[N]othing has meaning except it be seen as in some context. [...] Without context, words and actions have no meaning at all. [...] It is the context that fixes the meaning. (p.14ff)
There is a parallel confusion in the teaching of language that has never been straightened out. Professional linguists nowadays may know what's what, but children in school are still taught nonsense. They are told that a "noun" is the "name of a person, place, or thing," that a "verb" is "an action word," and so on. That is, they are taught at a tender age that the way to define something is by what it supposedly is in itself not by its relation to other things. Most of us can remember being told that a noun is "the name of a person, place, or thing." And we can remember the utter boredom of parsing or analyzing sentences. Today all that should be changed. Children could be told that a noun is a word having a certain relationship to a predicate. A verb has a certain relation to a noun, its subject. And so on. Relationship could be used as basis for definition, and any child could then see that there is something wrong with the sentence " 'Go' is a verb." (p.17)
Science sometimes improves hypotheses and sometimes disproves them. But proof would be another matter and perhaps never occurs except in the realms of totally abstract tautology. We can sometimes say that if such and such abstract suppositions or postulates are given, then such and such must follow absolutely. But the truth about what can be perceived or arrived at by induction from perception is something else again.
Let us say that truth would mean a precise correspondence between our description and what we describe or between our total network of abstractions and deductions and some total understanding of the outside world . Truth in this sense is not obtainable. And even if we ignore the barriers of coding , the circumstance that our description will be in words or figures or pictures but that what we describe is going to be in flesh and blood and action-even disregarding that hurdle of translation, we shall never be able to claim final knowledge of anything whatsoever. (p.27)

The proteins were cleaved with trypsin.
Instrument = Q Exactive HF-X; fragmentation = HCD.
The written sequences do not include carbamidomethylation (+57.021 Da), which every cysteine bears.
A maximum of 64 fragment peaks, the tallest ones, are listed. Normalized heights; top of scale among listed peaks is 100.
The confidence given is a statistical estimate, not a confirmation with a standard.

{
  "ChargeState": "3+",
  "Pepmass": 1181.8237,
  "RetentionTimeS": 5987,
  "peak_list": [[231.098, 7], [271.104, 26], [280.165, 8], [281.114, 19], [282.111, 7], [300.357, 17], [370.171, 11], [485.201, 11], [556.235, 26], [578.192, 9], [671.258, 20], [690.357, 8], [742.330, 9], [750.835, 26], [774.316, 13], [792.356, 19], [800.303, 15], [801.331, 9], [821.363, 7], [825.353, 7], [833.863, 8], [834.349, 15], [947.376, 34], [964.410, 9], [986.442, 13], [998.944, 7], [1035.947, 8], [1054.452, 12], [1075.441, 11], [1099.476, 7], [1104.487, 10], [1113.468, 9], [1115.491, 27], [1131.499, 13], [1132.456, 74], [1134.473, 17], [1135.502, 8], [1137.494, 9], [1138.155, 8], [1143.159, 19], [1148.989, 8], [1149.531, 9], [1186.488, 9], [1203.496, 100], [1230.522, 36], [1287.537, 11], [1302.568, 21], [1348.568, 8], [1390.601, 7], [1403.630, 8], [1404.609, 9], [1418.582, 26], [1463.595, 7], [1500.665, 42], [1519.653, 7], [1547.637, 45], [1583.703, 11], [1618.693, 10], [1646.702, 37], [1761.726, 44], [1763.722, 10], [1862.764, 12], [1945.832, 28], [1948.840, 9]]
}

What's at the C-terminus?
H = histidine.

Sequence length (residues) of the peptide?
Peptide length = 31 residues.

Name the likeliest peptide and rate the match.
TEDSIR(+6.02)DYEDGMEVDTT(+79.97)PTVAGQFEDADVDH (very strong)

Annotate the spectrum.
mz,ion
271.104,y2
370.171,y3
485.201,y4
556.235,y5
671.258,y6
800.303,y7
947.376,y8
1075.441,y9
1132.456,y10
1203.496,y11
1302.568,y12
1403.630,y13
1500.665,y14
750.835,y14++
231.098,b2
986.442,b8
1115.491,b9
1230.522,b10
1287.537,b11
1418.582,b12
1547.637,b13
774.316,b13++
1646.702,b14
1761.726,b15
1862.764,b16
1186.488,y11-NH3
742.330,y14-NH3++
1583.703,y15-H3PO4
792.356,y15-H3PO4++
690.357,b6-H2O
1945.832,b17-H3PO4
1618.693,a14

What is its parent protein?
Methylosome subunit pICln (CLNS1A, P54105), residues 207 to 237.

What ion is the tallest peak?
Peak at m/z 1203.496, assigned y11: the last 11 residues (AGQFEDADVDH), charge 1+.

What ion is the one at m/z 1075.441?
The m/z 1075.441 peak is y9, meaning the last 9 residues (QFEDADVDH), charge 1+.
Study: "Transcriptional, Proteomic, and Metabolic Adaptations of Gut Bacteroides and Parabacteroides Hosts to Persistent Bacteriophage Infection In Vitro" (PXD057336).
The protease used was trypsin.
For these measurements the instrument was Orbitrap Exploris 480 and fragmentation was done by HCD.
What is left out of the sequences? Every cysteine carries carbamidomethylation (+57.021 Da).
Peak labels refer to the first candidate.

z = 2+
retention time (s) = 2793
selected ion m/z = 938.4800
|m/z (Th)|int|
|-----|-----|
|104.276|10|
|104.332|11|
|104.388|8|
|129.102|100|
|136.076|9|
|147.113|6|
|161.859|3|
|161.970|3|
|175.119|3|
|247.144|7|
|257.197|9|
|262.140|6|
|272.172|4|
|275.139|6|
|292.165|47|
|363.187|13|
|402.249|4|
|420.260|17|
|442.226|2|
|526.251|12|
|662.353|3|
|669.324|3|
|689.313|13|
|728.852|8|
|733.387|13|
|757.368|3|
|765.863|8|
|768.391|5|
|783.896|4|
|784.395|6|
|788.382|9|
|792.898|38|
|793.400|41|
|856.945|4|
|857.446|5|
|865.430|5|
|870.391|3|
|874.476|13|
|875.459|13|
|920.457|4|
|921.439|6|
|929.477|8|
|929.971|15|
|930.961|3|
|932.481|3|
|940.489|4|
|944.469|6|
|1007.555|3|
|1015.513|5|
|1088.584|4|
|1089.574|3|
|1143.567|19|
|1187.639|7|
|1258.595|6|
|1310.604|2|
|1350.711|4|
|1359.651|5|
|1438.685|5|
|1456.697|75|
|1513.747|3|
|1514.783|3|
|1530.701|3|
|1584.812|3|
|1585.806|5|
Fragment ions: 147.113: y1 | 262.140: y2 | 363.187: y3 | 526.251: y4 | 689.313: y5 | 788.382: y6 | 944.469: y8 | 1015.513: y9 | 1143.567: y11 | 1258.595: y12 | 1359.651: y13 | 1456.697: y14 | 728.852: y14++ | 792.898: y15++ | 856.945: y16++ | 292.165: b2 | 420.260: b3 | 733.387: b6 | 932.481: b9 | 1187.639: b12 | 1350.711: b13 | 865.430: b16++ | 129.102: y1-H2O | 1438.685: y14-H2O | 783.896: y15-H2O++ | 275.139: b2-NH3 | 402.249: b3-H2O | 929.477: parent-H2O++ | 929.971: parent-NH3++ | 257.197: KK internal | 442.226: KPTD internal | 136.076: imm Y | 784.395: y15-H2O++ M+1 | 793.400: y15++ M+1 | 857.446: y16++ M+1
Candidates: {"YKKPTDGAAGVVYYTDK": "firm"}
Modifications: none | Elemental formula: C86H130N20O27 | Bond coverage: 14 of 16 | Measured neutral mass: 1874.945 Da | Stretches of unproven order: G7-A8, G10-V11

Knowledge at any given moment will be a function of the thresholds of our available means of perception. The invention of the microscope or the telescope or of means of measuring time to the fraction of nanosecond or weighing quantities of matter to millionths of a gram all such improved devices of perception will disclose what was utterly unpredictable from the levels of perception that we could achieve before that discovery. [...] Science probes; it does not prove (p.29)
All experience is subjective. (p.31)
The division of the perceived Universe into parts and wholes is convenient and may be necessary but no necessity determines how it shall be done [...] Explanation must always grow out of description, but the description from which it grows will always necessarily contain arbitrary characteristics. (p.38)
If I throw a stone at a glass window, I shall, under appropriate circumstances, break or crack the glass in a star-shaped pattern. If my stone hits the glass as fast as a bullet, it is possible that it will detach from the glass a neat conical plug called a cone of percussion. If my stone is too slow and too small, I may fail to break the glass at all. Prediction and control will be quite possible at this level. I can easily make sure which of three results (the star, the percussion cone, or no breakage) I shall achieve, provided I avoid marginal strengths of throw.
But within the conditions which produce the star-shaped break, it will be impossible to predict or control the pathways and the positions of the arms of the star.
Curiously enough , the more precise my laboratory methods, the more unpredictable the events will become. If I use the most homogeneous glass available, polish its surface to the most exact optical flatness, and control the motion of my stone as precisely as possible, ensuring an almost precisely vertical impact on the surface of the glass, all my efforts will only make the events more impossible to predict.
If, on the other hand, I scratch the surface of the glass or use a piece of glass that is already cracked (which would be cheating), I shall be able to make some approximate predictions. For some reason (unknown to me), the break in the glass will run parallel to the scratch and about 1/100 of an inch to the side, so that the scratch mark will appear on only one side of the break. Beyond the end of the scratch, the break will veer off unpredictably.